When I went to college, I was really excited about my faith. I was proud to be a Catholic and I wanted other people to know about it. There was only one problem: I knew very little about my faith. (Small detail…) Living in South Carolina at the time—a place with fewer Catholics than those who do not like Catholics—I found my faith challenged on a regular basis.

“Why do Catholics worship Mary?”

“Catholics aren’t real Christians.”

“The Pope is a made up power ploy.”

“That’s not in the Bible.”

I needed to learn about my faith. I needed to learn how to defend my faith. Luckily for me, our Church has a long history of defending itself from outside attacks, dating all the way back to the second century with people like Justin Martyr. And even though things didn’t exactly work out for him (…) his work was instrumental in keeping the faith alive at a time when attacks were not only verbal but also violent. Rather than responding with violence, Apologists, as they were called, defended the faith with intellect and charity, allowing the faith that they believed in to speak for itself and stand up against criticism.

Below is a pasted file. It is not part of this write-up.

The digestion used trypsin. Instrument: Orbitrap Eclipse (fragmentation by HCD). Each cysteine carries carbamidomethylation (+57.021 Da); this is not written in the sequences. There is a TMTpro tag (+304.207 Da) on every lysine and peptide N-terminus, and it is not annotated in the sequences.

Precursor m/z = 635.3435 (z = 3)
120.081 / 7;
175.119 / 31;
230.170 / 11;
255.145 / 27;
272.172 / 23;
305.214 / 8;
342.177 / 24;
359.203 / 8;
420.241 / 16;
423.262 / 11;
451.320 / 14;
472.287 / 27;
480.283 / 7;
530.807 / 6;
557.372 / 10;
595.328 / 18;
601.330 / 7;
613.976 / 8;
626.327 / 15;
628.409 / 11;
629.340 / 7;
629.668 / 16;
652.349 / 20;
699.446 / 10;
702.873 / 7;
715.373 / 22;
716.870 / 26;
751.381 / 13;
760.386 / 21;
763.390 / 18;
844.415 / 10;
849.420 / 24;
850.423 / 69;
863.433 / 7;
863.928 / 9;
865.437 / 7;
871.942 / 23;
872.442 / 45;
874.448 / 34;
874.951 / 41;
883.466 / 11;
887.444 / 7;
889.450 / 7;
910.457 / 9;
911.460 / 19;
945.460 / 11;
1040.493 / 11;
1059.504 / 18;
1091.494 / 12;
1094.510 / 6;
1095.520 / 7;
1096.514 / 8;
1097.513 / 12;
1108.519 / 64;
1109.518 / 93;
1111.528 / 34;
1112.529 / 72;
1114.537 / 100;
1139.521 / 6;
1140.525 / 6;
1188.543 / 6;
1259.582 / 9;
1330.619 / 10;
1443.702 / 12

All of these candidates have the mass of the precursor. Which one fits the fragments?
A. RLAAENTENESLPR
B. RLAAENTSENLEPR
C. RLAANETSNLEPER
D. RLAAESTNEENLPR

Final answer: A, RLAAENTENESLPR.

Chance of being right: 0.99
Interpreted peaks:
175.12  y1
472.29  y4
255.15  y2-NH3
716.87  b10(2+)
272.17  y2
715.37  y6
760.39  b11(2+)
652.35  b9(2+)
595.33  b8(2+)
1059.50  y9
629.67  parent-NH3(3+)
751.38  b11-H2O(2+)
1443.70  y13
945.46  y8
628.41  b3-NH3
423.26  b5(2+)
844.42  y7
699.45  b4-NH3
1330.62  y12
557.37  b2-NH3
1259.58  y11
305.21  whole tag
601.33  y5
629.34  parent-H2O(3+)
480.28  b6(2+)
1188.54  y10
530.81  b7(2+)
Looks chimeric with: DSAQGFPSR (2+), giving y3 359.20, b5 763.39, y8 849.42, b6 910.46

These “apologies” continue today, although in varied forms. In its best form—that which I encountered in college—truth and charity work together, sharing what we know to be accurate about our faith without compromising on the life we live, engaging our enemies while also loving them. This form of apologetics defends without being defensive, knowing that if something is true it will stand up to questioning, and more importantly, recognizing that sometimes the most powerful argument we have is not with our mouths or intellect but with the way we treat others.